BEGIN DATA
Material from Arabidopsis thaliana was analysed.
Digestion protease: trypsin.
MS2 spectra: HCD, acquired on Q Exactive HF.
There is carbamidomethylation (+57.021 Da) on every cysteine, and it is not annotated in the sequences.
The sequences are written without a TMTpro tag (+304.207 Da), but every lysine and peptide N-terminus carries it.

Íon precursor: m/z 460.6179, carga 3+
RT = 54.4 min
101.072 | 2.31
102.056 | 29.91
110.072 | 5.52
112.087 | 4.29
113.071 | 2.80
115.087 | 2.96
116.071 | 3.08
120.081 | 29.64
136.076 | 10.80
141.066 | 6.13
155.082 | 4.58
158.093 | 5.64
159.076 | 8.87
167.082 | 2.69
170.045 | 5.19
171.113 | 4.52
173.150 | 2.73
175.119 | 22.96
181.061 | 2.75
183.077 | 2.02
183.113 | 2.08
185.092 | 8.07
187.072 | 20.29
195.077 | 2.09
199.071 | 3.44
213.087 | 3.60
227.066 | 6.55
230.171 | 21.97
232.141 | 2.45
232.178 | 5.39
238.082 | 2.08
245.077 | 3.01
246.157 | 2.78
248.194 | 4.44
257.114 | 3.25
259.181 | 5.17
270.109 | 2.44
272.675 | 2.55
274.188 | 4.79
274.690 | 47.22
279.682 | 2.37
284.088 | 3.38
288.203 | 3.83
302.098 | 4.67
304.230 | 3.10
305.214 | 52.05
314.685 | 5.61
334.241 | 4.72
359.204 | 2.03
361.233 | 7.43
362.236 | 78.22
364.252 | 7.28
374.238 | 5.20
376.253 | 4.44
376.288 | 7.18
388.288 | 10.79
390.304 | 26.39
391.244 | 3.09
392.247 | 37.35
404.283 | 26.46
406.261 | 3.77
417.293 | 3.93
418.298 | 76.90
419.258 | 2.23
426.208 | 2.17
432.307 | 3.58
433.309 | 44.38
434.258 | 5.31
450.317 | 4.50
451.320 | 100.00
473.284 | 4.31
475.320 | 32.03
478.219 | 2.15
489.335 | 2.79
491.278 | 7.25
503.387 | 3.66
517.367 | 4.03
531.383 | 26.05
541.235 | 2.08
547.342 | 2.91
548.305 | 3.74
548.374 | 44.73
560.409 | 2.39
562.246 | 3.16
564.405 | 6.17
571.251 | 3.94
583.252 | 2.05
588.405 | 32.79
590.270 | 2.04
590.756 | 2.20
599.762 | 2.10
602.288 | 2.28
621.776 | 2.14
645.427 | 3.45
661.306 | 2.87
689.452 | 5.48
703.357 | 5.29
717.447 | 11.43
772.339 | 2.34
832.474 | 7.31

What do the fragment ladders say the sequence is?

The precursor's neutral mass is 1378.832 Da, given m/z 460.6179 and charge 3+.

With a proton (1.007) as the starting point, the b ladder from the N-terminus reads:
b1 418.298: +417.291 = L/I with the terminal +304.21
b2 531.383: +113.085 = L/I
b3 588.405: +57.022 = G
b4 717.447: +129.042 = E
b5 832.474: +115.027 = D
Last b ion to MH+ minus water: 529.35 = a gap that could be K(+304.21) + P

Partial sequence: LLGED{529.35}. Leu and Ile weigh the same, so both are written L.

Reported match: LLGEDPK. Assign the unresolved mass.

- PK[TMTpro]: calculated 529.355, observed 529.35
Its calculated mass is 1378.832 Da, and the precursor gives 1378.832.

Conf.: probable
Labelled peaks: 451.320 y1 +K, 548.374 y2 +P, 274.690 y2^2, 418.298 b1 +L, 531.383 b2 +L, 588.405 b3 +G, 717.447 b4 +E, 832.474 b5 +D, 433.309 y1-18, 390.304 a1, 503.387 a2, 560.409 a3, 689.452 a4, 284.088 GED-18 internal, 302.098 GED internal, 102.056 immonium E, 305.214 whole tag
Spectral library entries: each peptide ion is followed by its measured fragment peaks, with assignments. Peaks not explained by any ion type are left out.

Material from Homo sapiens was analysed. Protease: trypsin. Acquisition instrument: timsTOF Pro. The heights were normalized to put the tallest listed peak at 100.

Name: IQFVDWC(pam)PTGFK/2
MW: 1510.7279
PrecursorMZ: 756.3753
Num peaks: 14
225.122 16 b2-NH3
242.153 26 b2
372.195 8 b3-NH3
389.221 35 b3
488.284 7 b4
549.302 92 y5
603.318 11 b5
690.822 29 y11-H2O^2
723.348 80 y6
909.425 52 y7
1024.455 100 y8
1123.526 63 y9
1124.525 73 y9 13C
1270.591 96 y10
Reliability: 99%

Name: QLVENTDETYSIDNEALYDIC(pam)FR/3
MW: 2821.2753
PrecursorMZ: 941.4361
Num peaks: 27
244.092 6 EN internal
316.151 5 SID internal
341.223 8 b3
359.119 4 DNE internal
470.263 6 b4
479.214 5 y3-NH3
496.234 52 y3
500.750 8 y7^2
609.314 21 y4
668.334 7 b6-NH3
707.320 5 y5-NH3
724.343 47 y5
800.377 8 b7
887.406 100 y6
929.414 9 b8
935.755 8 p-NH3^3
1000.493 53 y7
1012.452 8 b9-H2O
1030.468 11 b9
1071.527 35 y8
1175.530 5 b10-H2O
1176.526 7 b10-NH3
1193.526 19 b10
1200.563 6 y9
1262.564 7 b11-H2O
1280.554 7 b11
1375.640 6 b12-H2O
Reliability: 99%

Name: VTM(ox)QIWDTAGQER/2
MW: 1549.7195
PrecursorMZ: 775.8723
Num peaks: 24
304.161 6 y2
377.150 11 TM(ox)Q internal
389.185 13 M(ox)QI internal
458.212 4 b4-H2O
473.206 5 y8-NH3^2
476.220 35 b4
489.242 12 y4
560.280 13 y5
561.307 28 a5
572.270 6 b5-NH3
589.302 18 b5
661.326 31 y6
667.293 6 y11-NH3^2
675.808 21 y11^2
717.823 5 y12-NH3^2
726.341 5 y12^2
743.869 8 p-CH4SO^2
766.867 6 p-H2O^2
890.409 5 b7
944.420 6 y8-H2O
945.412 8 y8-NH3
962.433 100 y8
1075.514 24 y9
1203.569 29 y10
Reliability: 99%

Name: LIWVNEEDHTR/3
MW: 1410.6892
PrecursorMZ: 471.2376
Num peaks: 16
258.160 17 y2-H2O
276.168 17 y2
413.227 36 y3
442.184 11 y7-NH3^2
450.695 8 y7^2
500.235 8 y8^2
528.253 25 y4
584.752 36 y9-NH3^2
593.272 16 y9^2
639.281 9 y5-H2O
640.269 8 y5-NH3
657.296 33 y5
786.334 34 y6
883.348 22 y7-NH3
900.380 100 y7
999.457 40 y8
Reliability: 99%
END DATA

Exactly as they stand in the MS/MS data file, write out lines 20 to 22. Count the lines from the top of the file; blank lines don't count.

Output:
159.076 | 8.87
167.082 | 2.69
170.045 | 5.19